Prison can be a very frightening place. Most prisons are overcrowded, and there is often rampant violence among inmates, which can cause those inside sink into utter despair. In this type of environment, it is very easy for those in authority to become corruptive and engage in abusive behaviors toward inmates.
Alabama has certainly seen its share of corruption and abuse in state prisons over the years. In 2017, five prison guards were arrested by the Alabama Department of Corrections on charges that they were using their positions of power for personal gain. The five men were involved in a bribery scheme in which they smuggled in drugs and cell phones to inmates in exchange for inmates creating online accounts to illegally purchase items for the officers. This is just one of numerous corruption scandals that has plagued the state prison system.
As bad as these bribery and corruption scandals are, they pale in comparison to the widespread guard misconduct and abuse that happens in Alabama prisons. Last year, a former north Alabama jail guard was charged with criminal misconduct after allegedly being sexually involved with one of the inmates. But this is just the tip of the iceberg. Countless Alabama prison inmates are physically and sexually assaulted by guards each year, prompting a statewide investigation by the US Justice Department into unconstitutional conditions and practices in state prisons several years ago.
Two facilities that have been under intense scrutiny for notorious misconduct and abuse in recent years are St. Clair Correctional Facility in Springville and Julia Tutwiler Prison for Women in Wetumpka. Saint Clair Correctional Facility has had a long history of dangerous conditions and high rates of violence. In 2014, the Equal Justice Initiative (EJI) filed a class action lawsuit against the facility over their failure to address these conditions even after six homicides occurred in the preceding 36 months.
The EJI’s investigation revealed mismanagement, unprofessional conduct, and frequent verbal and physical abuse on the part of some prison officers, including a number of high-ranking supervisors. In 2017, the Alabama Department of Corrections reached a settlement with the EJI in which it agreed to implement various reforms in an effort to more effectively manage the prison and reduce or eliminate the incidents of violence.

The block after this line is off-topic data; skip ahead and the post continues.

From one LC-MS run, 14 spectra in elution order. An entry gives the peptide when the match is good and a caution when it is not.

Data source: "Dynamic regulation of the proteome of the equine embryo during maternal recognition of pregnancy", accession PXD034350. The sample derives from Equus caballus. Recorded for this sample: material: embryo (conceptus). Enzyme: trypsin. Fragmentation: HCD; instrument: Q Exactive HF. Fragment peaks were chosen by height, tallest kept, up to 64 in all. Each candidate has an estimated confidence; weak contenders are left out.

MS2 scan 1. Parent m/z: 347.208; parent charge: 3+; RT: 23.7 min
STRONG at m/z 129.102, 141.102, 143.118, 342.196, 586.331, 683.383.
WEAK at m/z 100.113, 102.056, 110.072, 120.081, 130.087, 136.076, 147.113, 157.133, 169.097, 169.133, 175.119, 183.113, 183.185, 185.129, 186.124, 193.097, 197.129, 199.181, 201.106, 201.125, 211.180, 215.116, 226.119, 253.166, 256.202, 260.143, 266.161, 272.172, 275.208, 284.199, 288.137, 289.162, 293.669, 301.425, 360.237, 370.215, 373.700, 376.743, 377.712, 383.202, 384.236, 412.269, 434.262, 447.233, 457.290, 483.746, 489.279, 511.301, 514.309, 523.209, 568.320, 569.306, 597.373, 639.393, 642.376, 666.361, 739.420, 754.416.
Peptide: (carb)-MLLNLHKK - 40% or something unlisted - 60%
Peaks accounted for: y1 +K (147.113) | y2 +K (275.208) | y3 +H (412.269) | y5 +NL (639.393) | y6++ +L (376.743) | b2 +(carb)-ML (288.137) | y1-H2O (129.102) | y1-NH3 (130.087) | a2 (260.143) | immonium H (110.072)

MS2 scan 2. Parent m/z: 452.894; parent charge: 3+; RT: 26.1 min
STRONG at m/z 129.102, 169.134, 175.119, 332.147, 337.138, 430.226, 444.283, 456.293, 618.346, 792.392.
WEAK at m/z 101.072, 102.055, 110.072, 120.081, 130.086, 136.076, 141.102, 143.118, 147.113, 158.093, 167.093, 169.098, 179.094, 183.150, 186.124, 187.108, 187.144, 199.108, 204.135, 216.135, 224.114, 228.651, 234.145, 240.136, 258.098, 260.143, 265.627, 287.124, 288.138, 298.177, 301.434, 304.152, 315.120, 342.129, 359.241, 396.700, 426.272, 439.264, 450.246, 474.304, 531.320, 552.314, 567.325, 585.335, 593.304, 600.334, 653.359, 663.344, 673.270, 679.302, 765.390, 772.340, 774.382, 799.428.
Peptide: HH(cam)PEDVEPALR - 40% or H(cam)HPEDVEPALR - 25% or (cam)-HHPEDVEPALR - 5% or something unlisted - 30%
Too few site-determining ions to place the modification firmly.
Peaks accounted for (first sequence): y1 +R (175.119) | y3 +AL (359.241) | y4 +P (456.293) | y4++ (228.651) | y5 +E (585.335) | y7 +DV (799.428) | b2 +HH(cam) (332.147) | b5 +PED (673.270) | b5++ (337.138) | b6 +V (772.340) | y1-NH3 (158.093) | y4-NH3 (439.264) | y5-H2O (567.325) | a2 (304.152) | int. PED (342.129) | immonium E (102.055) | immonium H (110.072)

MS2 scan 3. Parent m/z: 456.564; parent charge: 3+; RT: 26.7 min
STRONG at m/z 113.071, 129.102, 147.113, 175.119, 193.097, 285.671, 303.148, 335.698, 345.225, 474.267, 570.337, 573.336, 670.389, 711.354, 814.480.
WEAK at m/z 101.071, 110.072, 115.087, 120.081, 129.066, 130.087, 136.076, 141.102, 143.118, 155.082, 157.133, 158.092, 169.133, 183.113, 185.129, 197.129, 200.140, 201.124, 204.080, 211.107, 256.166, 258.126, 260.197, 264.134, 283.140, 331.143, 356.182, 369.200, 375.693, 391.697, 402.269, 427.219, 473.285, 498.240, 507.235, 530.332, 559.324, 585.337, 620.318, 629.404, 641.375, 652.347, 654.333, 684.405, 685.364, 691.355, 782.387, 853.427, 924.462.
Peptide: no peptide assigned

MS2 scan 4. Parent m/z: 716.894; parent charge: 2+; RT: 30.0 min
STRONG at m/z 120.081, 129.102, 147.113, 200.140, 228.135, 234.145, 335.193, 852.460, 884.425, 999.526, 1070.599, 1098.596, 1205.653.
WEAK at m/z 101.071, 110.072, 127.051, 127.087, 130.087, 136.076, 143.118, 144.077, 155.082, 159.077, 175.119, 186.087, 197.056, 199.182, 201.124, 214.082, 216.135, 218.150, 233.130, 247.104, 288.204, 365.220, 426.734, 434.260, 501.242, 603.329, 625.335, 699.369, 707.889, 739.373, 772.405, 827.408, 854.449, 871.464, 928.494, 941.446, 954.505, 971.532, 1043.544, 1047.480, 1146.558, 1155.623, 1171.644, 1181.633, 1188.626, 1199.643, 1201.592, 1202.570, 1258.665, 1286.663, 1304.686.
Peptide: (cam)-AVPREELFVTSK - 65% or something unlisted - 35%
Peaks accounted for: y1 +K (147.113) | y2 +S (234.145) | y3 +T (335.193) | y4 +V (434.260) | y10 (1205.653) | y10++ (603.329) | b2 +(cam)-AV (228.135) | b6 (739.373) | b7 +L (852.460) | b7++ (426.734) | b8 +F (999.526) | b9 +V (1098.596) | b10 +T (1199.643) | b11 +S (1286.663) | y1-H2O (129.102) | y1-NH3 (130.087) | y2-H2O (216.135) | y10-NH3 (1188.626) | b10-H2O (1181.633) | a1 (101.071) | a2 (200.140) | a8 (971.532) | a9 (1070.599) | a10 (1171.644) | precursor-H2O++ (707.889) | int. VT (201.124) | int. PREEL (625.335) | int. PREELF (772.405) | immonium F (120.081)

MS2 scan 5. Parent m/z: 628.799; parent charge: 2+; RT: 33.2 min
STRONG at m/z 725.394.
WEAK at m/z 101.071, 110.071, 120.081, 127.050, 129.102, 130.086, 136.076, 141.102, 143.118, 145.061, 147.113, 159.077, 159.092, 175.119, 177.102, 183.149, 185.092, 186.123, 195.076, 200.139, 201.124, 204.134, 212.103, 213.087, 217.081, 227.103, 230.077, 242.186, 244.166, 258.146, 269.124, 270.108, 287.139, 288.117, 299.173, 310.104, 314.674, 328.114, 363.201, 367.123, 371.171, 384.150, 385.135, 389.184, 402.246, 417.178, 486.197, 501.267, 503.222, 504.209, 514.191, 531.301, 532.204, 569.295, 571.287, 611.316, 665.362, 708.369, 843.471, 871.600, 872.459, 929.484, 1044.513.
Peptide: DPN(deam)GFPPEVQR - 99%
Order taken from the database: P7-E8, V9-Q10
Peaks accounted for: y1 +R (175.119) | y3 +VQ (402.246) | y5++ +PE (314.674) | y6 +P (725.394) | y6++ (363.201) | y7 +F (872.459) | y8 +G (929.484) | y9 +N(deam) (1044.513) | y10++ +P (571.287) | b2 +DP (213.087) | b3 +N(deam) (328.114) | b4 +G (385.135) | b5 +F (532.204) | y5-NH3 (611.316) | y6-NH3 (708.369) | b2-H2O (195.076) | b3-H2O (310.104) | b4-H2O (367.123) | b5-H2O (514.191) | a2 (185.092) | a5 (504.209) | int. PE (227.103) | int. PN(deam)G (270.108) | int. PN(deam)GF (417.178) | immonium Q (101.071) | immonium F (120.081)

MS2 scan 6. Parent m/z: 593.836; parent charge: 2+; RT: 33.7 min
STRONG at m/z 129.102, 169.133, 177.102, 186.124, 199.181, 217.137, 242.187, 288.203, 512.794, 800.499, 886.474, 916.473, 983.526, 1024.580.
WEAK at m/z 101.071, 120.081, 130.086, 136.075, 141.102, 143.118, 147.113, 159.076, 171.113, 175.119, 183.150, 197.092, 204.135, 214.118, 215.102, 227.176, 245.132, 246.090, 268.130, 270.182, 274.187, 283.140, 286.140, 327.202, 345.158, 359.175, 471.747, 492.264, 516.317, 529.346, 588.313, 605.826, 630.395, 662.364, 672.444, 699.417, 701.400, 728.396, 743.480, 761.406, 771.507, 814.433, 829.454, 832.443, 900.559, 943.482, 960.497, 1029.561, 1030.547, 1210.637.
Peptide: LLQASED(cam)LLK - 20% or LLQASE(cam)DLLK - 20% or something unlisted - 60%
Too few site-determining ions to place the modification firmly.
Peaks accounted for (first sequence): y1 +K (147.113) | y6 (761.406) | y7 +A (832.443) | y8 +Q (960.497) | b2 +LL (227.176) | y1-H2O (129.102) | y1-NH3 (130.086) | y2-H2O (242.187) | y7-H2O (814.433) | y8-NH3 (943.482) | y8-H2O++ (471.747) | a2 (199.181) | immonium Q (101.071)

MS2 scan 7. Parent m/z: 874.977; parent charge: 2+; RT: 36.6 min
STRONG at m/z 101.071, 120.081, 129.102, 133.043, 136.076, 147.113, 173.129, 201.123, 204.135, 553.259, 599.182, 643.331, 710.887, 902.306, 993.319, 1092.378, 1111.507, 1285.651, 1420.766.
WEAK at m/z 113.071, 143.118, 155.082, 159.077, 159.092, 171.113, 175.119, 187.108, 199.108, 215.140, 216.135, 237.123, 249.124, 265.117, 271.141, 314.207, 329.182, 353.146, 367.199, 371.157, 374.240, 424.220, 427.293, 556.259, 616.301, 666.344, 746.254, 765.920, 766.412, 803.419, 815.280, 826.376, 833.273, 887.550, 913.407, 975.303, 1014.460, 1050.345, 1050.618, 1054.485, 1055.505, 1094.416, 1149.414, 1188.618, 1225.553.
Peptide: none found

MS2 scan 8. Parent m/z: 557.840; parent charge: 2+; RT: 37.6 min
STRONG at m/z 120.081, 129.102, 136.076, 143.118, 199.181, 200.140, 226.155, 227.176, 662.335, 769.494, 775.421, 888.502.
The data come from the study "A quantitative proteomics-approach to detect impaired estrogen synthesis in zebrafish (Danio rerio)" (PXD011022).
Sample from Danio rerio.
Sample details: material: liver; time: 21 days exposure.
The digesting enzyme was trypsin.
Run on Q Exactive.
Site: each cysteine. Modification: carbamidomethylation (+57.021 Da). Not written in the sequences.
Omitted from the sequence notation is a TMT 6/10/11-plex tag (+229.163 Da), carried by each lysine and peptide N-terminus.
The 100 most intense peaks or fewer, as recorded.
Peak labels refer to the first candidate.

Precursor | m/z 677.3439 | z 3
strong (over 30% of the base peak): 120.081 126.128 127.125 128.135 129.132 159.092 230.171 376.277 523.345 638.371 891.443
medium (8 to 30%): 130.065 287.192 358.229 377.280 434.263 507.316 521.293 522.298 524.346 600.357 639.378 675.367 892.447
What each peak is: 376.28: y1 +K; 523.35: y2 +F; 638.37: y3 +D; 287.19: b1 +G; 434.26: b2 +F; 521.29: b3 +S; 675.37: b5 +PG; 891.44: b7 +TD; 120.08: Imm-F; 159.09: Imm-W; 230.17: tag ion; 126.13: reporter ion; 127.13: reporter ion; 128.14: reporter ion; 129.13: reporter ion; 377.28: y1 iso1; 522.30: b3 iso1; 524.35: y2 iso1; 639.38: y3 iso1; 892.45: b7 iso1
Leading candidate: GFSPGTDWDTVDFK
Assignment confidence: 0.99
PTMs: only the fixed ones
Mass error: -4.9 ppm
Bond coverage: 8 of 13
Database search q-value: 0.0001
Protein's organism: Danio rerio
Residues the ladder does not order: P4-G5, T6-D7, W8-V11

Unfortunately, within a year after the settlement, it was reported that violent incidents still occur all too frequently in the facility. In fact, as of December 2018, three prisoners had been killed and one guard assaulted since the settlement was reached.
The Julia Tutwiler Prison for Women became the subject of a formal inquiry by the Civil Rights Division of the Department of Justice in 2013 following a complaint filed by the EJI. The EJI found that there was widespread sexual abuse occurring at Tutwiler, a facility in which there is continual interaction between male staff and incarcerated females. Countless women who have been through Tutwiler have told stories about the constant fear they live under, and how they are regarded with suspicion and routinely punished and humiliated in numerous ways when they report abuse.
In 2014, the Justice Department released its report of findings following the investigation into Tutwiler. In its report, the DOJ said, among other things:
We find that the State of Alabama violates the Eighth Amendment of the United States Constitution by failing to protect women prisoners at Tutwiler from harm due to sexual abuse and harassment from correctional staff…Tutwiler has a history of unabated staff-on-prisoner sexual abuse and harassment. The women at Tutwiler universally fear for their safety. They live in a sexualized environment with repeated and open sexual behavior, including: abusive sexual contact between staff and prisoners; sexualized activity, including a strip show condoned by staff; profane and unprofessional sexualized language and harassment; and deliberate cross-gender viewing of prisoners showering, urinating and defecating.
Since the report was released, the most significant change at Tutwiler has been the replacement of the warden. However, the previous warden was never held accountable and was allowed to retire with full benefits. In addition, the new warden was previously the deputy warden who oversaw a large part of the security during the time these abuses were taking place. Until more fundamental reforms are implemented, there is unlikely to be any meaningful relief for the inmates at Tutwiler.
Contact Alabama Civil Rights Attorney Kira Fonteneau
Physical abuse, sexual abuse, and other forms of guard misconduct are rampant in Alabama prisons, and it is believed that as many as 10% of all state prisoners have been sexually abused during their confinement. If you or someone close to you has been subjected to these conditions, contact Attorney Kira Fonteneau for a free and confidential consultation. Kira has over 13 years of experience standing up for those who have had their civil rights violated, and she was recently named president of the Alabama ACLU. Call our office today at (404) 383-5720 or send us a message through our online contact form.